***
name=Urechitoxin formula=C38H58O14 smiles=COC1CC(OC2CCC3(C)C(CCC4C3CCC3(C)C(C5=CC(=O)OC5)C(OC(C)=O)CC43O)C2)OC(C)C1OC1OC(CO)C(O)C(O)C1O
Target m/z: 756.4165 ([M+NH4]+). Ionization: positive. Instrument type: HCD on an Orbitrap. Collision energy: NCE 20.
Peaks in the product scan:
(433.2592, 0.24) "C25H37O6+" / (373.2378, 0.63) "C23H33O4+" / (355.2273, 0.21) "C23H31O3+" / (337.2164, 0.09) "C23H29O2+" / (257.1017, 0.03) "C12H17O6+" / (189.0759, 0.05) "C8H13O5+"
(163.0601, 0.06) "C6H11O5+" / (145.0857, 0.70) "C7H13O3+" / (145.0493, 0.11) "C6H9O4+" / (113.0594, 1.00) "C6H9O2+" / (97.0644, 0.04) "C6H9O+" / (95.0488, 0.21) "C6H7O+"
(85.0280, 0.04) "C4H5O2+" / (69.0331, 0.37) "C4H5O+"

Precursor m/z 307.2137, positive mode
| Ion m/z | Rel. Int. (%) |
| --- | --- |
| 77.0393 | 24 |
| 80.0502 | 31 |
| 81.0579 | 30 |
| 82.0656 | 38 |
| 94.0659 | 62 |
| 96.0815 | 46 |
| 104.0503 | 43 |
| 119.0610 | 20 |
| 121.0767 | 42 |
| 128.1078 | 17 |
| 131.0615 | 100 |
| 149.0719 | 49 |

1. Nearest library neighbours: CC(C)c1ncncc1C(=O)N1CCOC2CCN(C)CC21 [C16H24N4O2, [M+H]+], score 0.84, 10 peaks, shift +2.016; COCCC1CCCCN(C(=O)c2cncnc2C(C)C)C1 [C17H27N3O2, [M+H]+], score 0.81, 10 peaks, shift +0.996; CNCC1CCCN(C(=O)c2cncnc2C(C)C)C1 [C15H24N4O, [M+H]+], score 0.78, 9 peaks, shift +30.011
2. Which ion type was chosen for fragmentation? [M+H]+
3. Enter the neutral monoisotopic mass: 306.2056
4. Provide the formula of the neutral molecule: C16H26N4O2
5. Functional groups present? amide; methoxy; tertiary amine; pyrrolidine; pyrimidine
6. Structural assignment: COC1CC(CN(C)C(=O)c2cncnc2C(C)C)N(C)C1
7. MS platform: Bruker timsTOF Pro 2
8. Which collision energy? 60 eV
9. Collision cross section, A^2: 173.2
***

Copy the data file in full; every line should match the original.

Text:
name=Urechitoxin formula=C38H58O14 smiles=COC1CC(OC2CCC3(C)C(CCC4C3CCC3(C)C(C5=CC(=O)OC5)C(OC(C)=O)CC43O)C2)OC(C)C1OC1OC(CO)C(O)C(O)C1O
Target m/z: 756.4165 ([M+NH4]+). Ionization: positive. Instrument type: HCD on an Orbitrap. Collision energy: NCE 20.
Peaks in the product scan:
(433.2592, 0.24) "C25H37O6+" / (373.2378, 0.63) "C23H33O4+" / (355.2273, 0.21) "C23H31O3+" / (337.2164, 0.09) "C23H29O2+" / (257.1017, 0.03) "C12H17O6+" / (189.0759, 0.05) "C8H13O5+"
(163.0601, 0.06) "C6H11O5+" / (145.0857, 0.70) "C7H13O3+" / (145.0493, 0.11) "C6H9O4+" / (113.0594, 1.00) "C6H9O2+" / (97.0644, 0.04) "C6H9O+" / (95.0488, 0.21) "C6H7O+"
(85.0280, 0.04) "C4H5O2+" / (69.0331, 0.37) "C4H5O+"

Precursor m/z 307.2137, positive mode
| Ion m/z | Rel. Int. (%) |
| --- | --- |
| 77.0393 | 24 |
| 80.0502 | 31 |
| 81.0579 | 30 |
| 82.0656 | 38 |
| 94.0659 | 62 |
| 96.0815 | 46 |
| 104.0503 | 43 |
| 119.0610 | 20 |
| 121.0767 | 42 |
| 128.1078 | 17 |
| 131.0615 | 100 |
| 149.0719 | 49 |

1. Nearest library neighbours: CC(C)c1ncncc1C(=O)N1CCOC2CCN(C)CC21 [C16H24N4O2, [M+H]+], score 0.84, 10 peaks, shift +2.016; COCCC1CCCCN(C(=O)c2cncnc2C(C)C)C1 [C17H27N3O2, [M+H]+], score 0.81, 10 peaks, shift +0.996; CNCC1CCCN(C(=O)c2cncnc2C(C)C)C1 [C15H24N4O, [M+H]+], score 0.78, 9 peaks, shift +30.011
2. Which ion type was chosen for fragmentation? [M+H]+
3. Enter the neutral monoisotopic mass: 306.2056
4. Provide the formula of the neutral molecule: C16H26N4O2
5. Functional groups present? amide; methoxy; tertiary amine; pyrrolidine; pyrimidine
6. Structural assignment: COC1CC(CN(C)C(=O)c2cncnc2C(C)C)N(C)C1
7. MS platform: Bruker timsTOF Pro 2
8. Which collision energy? 60 eV
9. Collision cross section, A^2: 173.2